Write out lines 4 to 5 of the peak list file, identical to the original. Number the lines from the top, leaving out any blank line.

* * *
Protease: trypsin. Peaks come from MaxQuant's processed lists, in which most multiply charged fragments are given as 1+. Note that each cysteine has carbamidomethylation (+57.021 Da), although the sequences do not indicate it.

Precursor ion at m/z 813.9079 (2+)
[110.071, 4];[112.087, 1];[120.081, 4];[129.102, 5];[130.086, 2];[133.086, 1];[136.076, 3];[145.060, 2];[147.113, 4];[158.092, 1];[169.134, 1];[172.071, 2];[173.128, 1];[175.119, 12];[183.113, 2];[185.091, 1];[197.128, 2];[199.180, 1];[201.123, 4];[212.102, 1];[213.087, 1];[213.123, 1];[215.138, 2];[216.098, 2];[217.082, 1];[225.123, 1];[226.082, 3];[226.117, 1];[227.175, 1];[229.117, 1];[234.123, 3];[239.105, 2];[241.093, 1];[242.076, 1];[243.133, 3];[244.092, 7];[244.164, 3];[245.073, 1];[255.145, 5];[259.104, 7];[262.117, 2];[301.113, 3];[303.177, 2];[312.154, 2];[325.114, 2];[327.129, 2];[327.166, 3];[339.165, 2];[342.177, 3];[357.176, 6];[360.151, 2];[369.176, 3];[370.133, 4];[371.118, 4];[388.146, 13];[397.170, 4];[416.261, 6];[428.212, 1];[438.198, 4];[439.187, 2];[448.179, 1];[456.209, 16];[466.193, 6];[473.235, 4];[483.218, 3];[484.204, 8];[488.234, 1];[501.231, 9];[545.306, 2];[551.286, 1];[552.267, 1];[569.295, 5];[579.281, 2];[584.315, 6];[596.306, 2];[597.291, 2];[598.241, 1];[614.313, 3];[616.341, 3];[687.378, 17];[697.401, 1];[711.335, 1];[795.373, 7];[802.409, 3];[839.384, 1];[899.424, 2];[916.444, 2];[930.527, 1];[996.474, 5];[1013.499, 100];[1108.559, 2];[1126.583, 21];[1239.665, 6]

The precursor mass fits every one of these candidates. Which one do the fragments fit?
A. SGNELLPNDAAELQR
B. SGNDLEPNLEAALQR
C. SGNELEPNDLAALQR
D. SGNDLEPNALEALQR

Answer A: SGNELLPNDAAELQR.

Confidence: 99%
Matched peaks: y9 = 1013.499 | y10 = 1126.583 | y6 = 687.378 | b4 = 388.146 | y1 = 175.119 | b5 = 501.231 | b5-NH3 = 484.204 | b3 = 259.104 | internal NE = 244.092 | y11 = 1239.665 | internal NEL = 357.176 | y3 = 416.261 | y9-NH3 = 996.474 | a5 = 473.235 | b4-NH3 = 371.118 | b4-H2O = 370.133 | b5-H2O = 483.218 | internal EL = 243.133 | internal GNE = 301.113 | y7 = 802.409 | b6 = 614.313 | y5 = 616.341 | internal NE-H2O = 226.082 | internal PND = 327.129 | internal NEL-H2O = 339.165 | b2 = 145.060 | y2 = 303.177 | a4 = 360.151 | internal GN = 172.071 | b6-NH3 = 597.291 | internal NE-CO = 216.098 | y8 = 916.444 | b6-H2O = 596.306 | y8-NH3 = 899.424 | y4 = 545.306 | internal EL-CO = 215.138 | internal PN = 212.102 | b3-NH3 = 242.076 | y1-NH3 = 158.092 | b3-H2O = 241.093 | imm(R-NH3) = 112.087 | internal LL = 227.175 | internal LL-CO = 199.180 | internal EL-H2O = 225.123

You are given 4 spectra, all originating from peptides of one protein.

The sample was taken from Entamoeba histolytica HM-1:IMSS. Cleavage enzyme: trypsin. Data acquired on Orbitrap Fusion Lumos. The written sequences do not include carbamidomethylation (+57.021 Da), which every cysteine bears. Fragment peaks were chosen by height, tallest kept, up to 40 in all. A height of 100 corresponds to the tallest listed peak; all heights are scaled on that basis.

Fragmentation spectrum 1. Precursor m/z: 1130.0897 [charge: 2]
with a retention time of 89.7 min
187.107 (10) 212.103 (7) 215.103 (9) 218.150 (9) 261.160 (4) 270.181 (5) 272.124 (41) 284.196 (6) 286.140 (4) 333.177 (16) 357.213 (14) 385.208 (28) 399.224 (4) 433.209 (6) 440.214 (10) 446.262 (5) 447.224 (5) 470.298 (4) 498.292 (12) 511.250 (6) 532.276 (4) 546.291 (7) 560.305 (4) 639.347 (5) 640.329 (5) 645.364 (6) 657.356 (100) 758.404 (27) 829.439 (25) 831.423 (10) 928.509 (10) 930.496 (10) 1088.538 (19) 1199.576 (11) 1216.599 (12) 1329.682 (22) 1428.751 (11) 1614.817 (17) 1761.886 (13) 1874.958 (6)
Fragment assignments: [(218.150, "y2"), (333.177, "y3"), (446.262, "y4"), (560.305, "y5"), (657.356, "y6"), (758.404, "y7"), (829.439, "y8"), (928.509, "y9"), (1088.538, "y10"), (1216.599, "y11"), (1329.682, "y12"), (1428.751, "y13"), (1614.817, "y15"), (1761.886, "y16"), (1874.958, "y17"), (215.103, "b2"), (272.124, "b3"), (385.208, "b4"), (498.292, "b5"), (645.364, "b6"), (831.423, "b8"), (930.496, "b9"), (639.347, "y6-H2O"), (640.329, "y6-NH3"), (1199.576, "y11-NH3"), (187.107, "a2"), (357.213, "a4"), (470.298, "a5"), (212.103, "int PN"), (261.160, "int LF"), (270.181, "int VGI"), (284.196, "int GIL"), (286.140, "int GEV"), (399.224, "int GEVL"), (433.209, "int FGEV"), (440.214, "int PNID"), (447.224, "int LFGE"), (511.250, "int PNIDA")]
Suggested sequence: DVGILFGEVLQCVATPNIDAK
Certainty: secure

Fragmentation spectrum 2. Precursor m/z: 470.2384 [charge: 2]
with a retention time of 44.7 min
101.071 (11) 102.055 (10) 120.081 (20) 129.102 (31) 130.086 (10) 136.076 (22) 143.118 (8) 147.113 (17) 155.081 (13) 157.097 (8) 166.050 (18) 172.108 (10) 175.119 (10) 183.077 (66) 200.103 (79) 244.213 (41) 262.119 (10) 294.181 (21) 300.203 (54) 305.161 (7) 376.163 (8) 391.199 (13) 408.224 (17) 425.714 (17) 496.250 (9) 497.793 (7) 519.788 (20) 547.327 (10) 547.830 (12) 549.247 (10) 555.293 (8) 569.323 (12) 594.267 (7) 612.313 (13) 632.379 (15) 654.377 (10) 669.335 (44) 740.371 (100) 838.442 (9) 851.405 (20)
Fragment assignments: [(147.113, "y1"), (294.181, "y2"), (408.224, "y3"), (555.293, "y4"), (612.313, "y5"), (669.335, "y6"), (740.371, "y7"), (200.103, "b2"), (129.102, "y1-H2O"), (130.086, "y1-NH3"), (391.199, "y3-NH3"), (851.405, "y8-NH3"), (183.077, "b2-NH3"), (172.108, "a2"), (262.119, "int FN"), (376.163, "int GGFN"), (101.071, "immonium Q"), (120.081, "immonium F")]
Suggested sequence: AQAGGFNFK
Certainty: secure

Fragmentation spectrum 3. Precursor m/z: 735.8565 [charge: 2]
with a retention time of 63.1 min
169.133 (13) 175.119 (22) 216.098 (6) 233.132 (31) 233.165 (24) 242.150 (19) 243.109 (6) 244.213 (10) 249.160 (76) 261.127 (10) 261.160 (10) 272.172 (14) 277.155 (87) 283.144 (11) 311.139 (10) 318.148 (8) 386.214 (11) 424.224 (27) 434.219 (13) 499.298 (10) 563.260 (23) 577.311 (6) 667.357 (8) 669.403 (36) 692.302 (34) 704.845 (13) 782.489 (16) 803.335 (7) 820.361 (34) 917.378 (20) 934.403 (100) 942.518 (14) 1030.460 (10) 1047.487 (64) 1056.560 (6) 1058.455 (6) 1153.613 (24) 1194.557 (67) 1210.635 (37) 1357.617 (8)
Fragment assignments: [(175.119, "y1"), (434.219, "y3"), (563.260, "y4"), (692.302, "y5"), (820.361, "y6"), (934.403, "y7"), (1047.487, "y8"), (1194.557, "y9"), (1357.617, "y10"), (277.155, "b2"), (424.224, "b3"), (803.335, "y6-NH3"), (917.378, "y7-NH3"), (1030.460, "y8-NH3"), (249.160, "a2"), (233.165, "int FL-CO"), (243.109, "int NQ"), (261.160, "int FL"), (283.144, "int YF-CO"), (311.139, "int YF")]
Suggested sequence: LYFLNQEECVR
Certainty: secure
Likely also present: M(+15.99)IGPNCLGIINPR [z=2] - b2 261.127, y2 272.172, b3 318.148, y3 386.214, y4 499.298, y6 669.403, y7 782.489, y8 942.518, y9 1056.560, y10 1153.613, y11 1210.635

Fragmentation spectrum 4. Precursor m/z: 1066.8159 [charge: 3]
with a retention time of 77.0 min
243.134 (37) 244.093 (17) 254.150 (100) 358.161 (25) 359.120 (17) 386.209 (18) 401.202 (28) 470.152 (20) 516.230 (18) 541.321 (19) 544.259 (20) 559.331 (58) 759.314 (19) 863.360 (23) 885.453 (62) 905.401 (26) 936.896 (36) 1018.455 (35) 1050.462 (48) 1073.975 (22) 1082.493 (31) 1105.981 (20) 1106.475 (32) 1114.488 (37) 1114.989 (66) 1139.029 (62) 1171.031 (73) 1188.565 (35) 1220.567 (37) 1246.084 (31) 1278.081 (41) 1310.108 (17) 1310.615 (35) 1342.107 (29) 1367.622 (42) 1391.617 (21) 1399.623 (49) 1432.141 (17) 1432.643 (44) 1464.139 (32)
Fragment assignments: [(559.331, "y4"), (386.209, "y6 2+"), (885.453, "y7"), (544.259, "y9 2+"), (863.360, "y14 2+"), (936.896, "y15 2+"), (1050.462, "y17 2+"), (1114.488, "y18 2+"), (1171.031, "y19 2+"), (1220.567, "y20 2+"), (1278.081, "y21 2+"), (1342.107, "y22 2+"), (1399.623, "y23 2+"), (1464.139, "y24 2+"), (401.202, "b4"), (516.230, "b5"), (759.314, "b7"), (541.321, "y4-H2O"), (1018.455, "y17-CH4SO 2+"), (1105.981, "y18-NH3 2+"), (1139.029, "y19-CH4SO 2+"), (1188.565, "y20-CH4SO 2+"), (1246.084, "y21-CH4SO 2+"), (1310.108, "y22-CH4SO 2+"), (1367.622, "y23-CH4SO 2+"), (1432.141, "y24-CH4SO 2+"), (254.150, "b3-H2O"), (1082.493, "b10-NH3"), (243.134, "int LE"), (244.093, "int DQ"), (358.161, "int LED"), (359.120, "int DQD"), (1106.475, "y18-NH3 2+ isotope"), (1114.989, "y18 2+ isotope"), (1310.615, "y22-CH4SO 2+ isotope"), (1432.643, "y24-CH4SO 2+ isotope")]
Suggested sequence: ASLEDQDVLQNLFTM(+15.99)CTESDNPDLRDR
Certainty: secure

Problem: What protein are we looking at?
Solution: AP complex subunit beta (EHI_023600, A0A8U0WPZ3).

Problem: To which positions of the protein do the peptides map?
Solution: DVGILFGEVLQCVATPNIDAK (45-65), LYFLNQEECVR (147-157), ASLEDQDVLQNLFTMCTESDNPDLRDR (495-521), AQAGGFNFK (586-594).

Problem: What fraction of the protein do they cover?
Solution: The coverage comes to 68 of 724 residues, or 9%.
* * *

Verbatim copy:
The precursor mass fits every one of these candidates. Which one do the fragments fit?
A. SGNELLPNDAAELQR